• Therefore, the normal laboratory diets of NCL dogs were supplemented with carnitine, fish oil and corn oil and the disease progression was compared with that of an untreated litter mate [16].
  • Adult Neuronal Ceroid Lipofuscinosis (Adult NCL), also known as Kuf's Disease, is a rare progressive encephalopathic disease that results in dementia [17].

Biological context of CLN5

  • Both intracellular targeting and posttranslational glycosylation of the polypeptides carrying human disease mutations were similar to wild-type CLN5 [18].
  • A variant form of late infantile neuronal ceroid lipofuscinosis (CLN5) is not an allelic form of Batten (Spielmeyer-Vogt-Sjögren, CLN3) disease: exclusion of linkage to the CLN3 region of chromosome 16 [19].
  • Using the 3 microsatellite markers which were most tightly linked to CLN5, we have excluded CLN2 from this region using a subset of 17 families [20].
  • Recent promising molecular genetic studies have, however, revealed the gene for infantile neuronal ceroid-lipofuscinosis, CLN1, on chromosome 1p32; the gene for juvenile neuronal ceroid-lipofuscinosis, CLN3, on chromosome 16p12.1-11.2; and the gene for a Finnish variant of late-infantile neuronal ceroid-lipofuscinosis, CLN5, on chromosome 13q31-32 [21].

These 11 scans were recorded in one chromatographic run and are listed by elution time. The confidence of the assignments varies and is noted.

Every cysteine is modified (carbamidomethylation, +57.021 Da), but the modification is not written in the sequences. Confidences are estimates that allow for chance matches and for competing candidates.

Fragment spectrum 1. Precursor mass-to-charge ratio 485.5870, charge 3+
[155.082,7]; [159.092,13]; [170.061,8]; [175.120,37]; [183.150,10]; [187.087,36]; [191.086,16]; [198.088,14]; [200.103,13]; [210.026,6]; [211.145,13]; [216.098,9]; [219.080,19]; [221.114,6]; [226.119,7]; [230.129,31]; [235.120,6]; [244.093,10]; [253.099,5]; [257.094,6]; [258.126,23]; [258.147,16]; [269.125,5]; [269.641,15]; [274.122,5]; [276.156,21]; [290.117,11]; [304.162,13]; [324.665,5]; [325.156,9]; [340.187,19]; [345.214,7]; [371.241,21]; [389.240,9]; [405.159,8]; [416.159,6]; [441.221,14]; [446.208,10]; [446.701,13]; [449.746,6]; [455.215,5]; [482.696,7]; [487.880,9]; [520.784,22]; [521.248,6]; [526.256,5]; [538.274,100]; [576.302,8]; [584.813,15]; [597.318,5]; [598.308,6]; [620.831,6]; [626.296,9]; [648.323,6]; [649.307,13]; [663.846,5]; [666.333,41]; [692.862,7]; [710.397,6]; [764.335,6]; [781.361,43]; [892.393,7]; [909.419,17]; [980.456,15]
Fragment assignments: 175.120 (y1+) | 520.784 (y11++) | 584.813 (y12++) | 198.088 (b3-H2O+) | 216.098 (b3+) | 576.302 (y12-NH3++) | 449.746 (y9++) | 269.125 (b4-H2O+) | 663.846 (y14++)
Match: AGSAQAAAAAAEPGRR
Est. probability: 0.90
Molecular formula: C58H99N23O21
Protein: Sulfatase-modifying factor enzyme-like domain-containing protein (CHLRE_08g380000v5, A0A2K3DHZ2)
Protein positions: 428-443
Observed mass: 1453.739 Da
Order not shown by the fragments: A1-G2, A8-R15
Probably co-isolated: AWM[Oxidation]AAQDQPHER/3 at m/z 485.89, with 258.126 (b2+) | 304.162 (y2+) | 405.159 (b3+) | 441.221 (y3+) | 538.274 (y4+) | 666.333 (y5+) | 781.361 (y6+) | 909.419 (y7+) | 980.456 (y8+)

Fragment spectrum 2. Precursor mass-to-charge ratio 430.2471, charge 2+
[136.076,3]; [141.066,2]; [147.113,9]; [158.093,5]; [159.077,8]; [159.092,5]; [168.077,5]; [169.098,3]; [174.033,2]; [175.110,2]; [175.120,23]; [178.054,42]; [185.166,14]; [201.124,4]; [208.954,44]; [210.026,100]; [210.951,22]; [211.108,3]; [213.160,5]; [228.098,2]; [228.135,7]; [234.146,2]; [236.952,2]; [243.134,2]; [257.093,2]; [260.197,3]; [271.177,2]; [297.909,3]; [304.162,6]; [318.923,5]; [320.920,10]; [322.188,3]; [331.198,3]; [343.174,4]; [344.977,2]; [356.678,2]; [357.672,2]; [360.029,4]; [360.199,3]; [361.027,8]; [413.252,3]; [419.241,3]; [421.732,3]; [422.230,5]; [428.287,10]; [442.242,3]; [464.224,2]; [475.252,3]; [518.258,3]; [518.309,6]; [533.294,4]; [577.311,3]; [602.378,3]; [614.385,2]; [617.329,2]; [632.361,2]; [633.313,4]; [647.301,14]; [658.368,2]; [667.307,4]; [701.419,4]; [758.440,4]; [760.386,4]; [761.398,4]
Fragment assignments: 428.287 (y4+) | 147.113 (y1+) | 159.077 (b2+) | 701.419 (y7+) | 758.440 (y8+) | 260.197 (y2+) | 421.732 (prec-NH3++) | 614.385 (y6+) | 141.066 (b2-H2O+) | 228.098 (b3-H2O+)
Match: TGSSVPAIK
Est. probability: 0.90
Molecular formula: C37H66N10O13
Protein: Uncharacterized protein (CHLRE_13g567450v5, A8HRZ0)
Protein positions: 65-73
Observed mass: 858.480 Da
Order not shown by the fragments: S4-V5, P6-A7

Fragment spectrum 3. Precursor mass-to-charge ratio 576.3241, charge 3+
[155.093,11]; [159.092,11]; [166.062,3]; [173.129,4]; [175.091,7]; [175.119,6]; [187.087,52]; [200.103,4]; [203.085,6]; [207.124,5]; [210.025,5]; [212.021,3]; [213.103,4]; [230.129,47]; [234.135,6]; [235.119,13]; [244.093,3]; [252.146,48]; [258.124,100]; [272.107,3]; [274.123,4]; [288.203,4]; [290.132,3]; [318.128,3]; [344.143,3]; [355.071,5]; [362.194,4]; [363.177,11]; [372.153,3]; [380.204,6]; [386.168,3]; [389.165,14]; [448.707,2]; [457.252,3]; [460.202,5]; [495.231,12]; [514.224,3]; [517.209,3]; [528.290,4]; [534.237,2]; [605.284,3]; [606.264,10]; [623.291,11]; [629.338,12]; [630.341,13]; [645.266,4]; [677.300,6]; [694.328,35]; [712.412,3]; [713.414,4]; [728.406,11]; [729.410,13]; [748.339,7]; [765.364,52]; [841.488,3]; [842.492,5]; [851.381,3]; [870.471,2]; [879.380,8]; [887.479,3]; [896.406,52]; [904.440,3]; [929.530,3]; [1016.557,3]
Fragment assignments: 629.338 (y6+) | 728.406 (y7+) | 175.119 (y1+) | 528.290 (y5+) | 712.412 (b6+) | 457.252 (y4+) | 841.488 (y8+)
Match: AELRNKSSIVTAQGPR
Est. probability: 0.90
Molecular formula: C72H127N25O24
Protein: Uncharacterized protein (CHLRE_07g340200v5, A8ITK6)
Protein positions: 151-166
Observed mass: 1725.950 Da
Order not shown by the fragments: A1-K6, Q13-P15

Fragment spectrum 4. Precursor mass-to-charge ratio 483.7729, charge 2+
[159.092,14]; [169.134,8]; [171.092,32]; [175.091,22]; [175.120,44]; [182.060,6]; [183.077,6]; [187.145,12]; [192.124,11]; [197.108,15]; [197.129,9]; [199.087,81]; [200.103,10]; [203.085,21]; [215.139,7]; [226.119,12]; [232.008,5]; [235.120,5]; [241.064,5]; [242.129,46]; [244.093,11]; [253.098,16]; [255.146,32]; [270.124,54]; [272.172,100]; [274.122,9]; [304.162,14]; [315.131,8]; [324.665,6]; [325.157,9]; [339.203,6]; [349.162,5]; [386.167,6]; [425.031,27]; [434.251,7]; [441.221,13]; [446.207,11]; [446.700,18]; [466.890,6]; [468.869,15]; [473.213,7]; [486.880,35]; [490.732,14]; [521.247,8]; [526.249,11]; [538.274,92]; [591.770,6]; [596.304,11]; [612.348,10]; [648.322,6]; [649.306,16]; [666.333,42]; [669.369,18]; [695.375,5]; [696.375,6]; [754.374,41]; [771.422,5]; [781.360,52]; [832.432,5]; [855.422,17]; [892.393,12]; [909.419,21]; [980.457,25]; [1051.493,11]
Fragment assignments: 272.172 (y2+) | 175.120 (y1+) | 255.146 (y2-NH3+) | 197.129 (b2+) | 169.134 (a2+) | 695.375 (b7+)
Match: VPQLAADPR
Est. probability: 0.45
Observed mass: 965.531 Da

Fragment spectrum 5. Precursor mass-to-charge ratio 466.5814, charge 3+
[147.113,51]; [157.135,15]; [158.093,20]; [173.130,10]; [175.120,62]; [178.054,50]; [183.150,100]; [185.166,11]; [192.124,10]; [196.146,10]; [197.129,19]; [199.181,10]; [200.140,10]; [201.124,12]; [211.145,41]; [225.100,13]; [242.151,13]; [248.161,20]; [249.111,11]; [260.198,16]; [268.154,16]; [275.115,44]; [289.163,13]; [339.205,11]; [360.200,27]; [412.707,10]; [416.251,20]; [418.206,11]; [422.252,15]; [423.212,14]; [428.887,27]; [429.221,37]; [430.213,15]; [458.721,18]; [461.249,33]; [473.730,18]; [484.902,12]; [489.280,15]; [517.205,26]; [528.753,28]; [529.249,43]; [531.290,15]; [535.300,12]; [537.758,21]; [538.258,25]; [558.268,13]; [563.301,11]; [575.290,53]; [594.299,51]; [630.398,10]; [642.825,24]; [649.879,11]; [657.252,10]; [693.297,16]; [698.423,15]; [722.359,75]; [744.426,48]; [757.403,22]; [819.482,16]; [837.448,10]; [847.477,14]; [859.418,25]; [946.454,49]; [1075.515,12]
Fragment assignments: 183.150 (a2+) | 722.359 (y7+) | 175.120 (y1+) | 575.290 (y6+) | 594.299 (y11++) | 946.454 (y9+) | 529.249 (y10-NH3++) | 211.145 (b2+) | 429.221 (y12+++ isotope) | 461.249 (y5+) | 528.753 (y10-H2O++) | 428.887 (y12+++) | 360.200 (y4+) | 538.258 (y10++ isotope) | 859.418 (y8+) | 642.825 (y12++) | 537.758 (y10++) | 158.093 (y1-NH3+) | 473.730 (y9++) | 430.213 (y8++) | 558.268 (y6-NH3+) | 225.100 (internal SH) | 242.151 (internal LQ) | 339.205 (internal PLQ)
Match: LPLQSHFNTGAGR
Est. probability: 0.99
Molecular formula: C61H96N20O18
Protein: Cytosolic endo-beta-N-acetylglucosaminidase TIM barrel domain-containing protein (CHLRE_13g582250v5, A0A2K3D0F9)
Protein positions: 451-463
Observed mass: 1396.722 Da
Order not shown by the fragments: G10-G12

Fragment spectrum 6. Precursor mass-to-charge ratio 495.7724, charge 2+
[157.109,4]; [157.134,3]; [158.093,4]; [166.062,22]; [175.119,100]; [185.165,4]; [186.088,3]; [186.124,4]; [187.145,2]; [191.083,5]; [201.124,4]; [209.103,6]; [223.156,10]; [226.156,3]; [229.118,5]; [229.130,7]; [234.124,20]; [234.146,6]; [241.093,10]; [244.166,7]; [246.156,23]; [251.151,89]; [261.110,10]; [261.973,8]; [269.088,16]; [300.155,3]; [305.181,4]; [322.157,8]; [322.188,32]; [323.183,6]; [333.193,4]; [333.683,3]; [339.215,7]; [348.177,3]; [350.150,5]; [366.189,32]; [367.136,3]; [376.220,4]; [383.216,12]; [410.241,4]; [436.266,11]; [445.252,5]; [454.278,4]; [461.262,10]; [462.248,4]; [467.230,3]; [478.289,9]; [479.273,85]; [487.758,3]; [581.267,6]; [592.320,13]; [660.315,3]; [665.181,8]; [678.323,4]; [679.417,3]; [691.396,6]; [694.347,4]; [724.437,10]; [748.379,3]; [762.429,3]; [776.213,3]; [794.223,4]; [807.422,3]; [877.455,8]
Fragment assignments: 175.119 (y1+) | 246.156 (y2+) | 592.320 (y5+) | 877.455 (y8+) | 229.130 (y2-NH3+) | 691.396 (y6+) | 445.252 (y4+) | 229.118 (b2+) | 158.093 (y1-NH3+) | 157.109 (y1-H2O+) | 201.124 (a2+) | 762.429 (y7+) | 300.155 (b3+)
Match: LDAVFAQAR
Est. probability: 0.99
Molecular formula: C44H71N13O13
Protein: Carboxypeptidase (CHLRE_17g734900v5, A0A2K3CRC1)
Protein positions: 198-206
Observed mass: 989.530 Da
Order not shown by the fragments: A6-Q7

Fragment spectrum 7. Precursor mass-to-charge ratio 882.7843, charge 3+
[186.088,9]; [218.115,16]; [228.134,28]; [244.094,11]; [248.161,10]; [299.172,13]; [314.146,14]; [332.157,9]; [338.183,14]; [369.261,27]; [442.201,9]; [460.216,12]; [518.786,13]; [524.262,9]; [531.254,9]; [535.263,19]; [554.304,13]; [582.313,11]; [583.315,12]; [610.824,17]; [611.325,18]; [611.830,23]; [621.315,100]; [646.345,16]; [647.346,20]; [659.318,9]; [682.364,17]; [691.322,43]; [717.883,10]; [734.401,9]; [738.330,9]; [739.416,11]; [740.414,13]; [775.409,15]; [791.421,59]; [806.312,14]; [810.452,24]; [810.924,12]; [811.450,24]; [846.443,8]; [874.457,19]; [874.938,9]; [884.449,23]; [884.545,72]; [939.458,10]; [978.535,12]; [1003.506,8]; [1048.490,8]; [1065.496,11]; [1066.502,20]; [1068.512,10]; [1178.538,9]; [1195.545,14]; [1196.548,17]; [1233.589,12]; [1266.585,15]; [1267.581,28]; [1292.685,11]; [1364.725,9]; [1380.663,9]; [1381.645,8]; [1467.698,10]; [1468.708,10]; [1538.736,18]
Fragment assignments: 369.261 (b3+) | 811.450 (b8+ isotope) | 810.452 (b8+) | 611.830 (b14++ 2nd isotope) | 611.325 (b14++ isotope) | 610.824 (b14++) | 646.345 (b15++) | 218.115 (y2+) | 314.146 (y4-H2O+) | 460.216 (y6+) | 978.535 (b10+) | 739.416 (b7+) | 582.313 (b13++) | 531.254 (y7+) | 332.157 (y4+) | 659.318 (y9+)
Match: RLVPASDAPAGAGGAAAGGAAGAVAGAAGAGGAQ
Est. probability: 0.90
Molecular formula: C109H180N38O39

• DNA analysis showed that the fetus had inherited the major mutation, a 2 bp deletion of the CLN5 gene from the mother, and the same paternal (and maternal) haplotypes for COLAC1 and AC224 as the affected daughter [22].

Anatomical context of CLN5

  • The CLN3 protein is associated with lysosomal membranes and the intracellular location of the CLN5 protein is unknown [23].
  • The CLN3 and CLN5 genes show ubiquitous expression patterns and are targeted to lysosomes in vitro, but the observed synaptosomal localization of the CLN3 protein in neurons would suggest some cell specificity in targeting and function of these proteins [1].
  • As cattle are anatomically and physiologically similar to humans with a human-like central nervous system and easy to maintain and breed, they provide a valuable alternative model for CLN5 studies [24].
  • The composition of inclusion bodies varies in different forms of the NCL [2].
  • Electron microscopy of a chorionic villus sample (CVS) at the 11th week of gestation did not reveal inclusions characteristic for NCL [22].

Associations of CLN5 with chemical compounds

  • Mutations in the gene encoding a lysosomal enzyme, palmitoyl protein thioesterase (PPT), cause infantile NCL (locus CLN1 on chromosome 1p32) or Haltia-Santavuori disease [25].